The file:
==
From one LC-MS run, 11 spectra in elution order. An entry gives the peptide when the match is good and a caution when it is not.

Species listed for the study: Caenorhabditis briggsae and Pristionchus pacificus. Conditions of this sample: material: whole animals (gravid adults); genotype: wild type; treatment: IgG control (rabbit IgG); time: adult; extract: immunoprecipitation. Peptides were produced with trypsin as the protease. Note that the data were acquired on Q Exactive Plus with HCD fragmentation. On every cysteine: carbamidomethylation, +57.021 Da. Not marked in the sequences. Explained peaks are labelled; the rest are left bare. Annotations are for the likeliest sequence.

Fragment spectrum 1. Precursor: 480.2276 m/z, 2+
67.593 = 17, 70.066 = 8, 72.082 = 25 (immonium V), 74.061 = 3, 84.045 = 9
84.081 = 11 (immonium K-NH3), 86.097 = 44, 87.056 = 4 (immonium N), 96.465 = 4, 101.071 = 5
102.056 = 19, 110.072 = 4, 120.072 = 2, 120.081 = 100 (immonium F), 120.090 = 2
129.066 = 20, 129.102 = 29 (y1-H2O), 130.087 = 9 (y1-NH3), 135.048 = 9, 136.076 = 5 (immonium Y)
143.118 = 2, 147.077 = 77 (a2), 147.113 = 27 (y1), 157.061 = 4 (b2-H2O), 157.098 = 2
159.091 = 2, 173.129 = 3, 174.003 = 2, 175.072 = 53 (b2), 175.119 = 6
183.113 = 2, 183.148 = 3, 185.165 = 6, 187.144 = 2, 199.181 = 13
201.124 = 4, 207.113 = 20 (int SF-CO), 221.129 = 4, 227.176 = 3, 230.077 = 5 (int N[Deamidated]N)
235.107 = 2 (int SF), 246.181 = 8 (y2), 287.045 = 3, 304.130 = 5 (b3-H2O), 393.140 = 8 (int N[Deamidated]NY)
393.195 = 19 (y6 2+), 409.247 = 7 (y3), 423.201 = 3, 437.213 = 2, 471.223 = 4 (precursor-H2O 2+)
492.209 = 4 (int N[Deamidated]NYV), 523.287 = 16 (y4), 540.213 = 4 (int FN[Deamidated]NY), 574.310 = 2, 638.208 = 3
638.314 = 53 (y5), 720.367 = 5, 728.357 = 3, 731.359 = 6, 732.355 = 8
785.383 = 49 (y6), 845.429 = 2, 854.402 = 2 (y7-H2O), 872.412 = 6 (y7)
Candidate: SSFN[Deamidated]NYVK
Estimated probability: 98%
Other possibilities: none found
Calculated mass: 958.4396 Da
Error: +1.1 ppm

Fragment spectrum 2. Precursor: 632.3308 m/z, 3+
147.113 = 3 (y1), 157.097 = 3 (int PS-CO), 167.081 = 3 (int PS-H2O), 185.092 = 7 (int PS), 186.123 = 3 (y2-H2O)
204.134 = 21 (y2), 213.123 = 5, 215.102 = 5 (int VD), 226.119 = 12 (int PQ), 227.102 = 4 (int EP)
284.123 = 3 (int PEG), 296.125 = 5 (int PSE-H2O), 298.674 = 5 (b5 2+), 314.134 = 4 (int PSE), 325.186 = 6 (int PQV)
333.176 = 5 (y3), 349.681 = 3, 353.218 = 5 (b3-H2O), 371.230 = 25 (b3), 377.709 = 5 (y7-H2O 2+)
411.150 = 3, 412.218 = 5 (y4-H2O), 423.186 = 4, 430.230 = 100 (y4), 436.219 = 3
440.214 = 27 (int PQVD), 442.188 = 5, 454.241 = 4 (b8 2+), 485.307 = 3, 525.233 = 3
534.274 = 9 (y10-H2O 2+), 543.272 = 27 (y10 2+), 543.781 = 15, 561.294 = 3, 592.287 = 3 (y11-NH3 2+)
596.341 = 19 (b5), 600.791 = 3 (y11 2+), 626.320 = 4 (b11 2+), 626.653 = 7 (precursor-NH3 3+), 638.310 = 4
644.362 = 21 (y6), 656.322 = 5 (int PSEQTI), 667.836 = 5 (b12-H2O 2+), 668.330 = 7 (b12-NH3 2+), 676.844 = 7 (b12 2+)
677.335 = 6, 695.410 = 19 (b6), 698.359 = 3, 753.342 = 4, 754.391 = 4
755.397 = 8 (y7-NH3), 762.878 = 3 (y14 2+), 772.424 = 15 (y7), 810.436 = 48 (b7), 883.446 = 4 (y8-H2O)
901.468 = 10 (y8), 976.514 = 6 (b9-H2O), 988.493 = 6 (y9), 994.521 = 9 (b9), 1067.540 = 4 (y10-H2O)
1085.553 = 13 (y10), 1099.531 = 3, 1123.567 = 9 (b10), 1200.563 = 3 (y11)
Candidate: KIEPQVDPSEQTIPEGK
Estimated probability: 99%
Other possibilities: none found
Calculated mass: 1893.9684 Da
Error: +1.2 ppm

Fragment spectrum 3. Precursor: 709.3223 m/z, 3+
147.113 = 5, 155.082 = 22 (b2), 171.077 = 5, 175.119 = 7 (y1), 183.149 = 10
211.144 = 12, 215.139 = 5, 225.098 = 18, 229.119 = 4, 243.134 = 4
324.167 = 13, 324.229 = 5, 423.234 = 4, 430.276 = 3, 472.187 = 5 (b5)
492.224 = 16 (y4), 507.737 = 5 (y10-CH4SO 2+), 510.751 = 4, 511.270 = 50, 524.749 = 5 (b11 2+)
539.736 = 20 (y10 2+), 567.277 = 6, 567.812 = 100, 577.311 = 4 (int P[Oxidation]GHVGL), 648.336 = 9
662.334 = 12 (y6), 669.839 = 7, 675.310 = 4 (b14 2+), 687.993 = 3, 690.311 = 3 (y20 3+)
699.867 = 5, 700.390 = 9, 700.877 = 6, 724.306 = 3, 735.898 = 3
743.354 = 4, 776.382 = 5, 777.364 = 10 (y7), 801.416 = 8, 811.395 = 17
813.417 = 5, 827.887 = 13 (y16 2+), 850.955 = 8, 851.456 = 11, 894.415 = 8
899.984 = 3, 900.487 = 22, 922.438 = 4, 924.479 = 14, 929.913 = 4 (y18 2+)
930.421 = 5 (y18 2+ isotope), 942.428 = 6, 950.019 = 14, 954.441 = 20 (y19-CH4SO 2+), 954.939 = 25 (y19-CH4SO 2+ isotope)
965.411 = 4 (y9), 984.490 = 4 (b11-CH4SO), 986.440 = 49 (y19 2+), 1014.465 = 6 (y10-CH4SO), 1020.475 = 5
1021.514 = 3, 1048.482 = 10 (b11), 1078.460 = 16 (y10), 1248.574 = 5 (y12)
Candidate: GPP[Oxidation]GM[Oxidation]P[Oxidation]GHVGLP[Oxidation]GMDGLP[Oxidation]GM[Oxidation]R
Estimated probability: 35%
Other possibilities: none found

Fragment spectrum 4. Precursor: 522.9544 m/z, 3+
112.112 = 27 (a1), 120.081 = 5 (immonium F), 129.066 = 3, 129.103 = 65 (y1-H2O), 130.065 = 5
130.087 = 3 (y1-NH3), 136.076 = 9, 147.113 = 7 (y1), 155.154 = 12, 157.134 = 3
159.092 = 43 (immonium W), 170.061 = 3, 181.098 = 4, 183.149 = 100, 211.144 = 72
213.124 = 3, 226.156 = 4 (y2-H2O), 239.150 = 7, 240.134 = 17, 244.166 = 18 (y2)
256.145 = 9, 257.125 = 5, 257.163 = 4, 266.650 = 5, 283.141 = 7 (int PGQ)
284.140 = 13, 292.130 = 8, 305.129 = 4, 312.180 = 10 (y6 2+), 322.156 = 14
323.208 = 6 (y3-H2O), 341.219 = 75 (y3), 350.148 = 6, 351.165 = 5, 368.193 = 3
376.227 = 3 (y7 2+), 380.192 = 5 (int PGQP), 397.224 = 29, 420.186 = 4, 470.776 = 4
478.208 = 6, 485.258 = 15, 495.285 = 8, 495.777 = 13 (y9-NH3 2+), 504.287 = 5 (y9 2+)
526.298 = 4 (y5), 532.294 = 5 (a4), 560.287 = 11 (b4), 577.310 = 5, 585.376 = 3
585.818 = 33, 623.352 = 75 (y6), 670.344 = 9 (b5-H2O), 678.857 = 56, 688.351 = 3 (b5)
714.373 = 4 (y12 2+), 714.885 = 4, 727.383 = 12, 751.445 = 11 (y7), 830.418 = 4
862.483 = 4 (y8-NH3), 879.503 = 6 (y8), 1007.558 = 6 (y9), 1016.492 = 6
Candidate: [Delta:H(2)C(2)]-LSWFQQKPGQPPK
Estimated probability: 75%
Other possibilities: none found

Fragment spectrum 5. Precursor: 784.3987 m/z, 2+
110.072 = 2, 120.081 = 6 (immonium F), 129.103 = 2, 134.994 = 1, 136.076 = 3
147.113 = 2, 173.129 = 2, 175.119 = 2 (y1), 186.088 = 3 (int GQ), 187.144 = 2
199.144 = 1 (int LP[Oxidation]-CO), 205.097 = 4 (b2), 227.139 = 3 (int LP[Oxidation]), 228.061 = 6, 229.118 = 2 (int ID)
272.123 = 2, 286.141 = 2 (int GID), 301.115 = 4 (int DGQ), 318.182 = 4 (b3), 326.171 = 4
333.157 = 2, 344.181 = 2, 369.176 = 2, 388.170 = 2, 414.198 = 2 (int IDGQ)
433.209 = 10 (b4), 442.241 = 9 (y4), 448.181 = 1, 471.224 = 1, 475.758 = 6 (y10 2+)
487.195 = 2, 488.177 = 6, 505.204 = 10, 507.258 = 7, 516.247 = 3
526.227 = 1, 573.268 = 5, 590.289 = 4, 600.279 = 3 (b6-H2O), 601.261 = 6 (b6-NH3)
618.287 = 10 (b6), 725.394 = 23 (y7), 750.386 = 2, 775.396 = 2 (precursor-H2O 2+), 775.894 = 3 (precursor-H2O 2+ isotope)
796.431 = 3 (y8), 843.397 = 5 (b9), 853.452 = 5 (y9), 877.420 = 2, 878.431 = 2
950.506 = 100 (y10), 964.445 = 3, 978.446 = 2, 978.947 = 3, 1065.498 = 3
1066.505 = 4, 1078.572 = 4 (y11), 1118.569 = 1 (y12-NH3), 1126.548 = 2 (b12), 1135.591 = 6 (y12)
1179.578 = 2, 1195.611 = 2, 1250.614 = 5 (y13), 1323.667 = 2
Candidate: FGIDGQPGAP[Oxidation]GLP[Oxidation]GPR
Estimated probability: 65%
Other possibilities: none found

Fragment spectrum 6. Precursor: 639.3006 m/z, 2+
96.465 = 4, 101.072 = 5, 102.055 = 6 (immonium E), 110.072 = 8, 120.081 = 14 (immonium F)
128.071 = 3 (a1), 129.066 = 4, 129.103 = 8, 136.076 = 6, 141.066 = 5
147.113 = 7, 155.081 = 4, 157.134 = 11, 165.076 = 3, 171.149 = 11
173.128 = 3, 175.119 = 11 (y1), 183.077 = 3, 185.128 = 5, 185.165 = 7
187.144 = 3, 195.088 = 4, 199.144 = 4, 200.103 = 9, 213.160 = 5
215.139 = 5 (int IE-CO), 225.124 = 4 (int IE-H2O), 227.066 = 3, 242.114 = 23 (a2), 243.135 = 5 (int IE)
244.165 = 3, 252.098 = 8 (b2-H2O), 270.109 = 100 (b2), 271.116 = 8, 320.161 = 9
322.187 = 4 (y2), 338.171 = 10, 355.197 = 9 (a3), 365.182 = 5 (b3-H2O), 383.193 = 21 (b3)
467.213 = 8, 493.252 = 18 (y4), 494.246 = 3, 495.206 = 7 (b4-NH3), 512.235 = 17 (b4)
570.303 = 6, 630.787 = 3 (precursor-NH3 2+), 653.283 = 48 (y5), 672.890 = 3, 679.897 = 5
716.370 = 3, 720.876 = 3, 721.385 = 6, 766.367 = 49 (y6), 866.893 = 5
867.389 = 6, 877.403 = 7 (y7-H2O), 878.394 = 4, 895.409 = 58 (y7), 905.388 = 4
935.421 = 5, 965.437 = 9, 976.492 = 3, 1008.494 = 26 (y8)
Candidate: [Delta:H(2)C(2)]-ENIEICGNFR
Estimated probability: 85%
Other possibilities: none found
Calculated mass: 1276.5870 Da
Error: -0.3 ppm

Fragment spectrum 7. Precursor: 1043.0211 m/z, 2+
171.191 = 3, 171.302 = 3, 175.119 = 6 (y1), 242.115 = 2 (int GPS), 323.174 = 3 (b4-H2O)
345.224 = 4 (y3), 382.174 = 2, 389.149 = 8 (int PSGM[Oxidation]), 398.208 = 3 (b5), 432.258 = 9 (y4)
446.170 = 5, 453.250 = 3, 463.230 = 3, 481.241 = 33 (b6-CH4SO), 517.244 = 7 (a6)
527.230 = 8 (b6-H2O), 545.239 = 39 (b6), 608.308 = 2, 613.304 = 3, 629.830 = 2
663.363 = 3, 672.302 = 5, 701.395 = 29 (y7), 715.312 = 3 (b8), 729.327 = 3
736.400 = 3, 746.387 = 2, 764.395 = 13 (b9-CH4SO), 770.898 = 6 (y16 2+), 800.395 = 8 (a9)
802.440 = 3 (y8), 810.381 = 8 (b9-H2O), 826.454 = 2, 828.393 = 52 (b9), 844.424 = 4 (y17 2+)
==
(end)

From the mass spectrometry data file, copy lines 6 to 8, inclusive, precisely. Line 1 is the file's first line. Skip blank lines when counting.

102.056 = 19, 110.072 = 4, 120.072 = 2, 120.081 = 100 (immonium F), 120.090 = 2
129.066 = 20, 129.102 = 29 (y1-H2O), 130.087 = 9 (y1-NH3), 135.048 = 9, 136.076 = 5 (immonium Y)
143.118 = 2, 147.077 = 77 (a2), 147.113 = 27 (y1), 157.061 = 4 (b2-H2O), 157.098 = 2